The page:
From the end of the war until the triumph of the Civil Rights movement, the white population had resisted the pressures to abandon its white privileges and superiority based on homegrown legality and violence. The first significant break came through President Truman’s leadership when he ordered an end to segregation in the army in 1947. Enforcement was painfully slow. Year after year, opponents of Jim Crow worked laboriously through the courts to force the federal judiciary to invalidate segregation in its most glaring forms. Brown v. Board of Education was the first great victory in 1954. But it was not until the 1960s that the full force of protests by courageous black individuals, such as Martin Luther King and John Lewis, groups and movements—state by state, city by city, school by school, street by street, and bridge by bridge—destroyed the official edifice of Jim Crow. Only then did America begin to realize the promise of the 13th, 14th and 15th Amendments to the US Constitution passed in the aftermath of the Civil War.

The slow, tangled retreat from Jim Crow—both peaceful and violent—took place in America’s heterogeneous society through heroic civil resistance, political and legal confrontations. In Germany, in the absence of a Jewish population, the post-war country’s recovery from its racist past occurred within a homogenous population. In the aftermath of the Second World War and the defeat of National Socialism, West Germany, starting first with occupation, was condemned through scorn and heavy moral and financial debts. Post Jim Crow, the Southern political system was radically changed but powerful strains of racial discrimination persisted in the interstices of the South and country as a whole.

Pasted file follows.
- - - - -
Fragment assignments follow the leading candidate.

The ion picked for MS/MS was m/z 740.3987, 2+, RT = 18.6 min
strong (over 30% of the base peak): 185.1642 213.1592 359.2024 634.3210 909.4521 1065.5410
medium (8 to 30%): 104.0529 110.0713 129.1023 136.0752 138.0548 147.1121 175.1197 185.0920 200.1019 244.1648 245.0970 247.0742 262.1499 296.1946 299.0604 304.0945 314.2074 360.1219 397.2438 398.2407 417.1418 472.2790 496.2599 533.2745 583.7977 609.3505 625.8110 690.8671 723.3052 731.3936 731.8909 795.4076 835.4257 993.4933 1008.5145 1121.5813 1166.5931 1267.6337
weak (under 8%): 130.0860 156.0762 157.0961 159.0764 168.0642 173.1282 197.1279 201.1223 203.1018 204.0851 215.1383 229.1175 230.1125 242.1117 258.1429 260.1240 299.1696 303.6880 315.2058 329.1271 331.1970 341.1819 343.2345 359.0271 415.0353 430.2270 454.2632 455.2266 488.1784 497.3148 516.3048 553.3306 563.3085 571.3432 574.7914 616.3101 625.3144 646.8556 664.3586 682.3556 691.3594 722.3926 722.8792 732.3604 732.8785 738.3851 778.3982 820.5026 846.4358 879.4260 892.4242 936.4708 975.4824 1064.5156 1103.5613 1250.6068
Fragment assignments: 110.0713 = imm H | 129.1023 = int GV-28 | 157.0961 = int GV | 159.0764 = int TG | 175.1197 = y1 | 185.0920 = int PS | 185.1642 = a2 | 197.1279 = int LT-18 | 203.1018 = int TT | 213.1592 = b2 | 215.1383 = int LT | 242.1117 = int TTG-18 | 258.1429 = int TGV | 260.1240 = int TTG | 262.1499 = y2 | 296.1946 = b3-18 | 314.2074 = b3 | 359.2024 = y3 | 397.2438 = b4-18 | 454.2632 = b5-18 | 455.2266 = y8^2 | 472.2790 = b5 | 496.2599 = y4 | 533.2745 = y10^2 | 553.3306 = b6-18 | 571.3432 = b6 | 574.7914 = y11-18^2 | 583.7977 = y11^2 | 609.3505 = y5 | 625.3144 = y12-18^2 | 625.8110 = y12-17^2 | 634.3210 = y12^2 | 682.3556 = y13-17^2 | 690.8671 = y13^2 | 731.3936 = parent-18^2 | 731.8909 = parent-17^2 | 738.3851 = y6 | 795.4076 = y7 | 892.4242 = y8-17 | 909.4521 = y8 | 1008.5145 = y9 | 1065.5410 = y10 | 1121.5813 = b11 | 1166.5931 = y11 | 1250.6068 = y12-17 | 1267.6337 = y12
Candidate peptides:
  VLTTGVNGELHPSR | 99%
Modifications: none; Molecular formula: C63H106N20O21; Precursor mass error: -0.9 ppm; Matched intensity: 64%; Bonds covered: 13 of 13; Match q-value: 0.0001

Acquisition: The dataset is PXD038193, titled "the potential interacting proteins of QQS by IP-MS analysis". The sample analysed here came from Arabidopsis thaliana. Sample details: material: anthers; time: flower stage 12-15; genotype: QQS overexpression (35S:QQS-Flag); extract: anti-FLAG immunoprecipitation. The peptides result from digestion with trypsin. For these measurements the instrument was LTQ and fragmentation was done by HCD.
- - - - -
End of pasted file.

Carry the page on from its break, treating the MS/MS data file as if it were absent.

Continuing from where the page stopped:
The Nazi racial state remains the subject of international scrutiny and condemnation. In Europe and the US, National Socialism continues to be the supreme example of the violation of human rights and the dangers of racism and xenophobia. In the Western world, Germany under Hitler still provides the extreme and most abhorrent example of criminality and racial destruction on a massive scale. The Diary of Anne Frank, Elie Wiesel’s Night, Claude Lanzmann’s “Shoah,” and the funeral site of Auschwitz-Birkenau are part of the cultural and historical canon of responsibility in the Western world. “Never again,” the slogan of moral and political redemption is not just for Germany, but also for Europe as a whole.

As the conclusion of his epic work on post-war Europe, Tony Judt affirmed: “The Holocaust today is much more than just another undeniable fact about a past that Europeans can no longer choose to ignore. As Europe prepares to leave World War Two behind—as the last memorials are inaugurated, the last surviving combatants and victims honored—the recovered memory of Europe’s dead Jews has become the very definition and guarantee of the continent’s restored humanity.” (8) It is a European obligation. Nonetheless, Germany’s war and ultimate defeat have placed the country in a category of its own.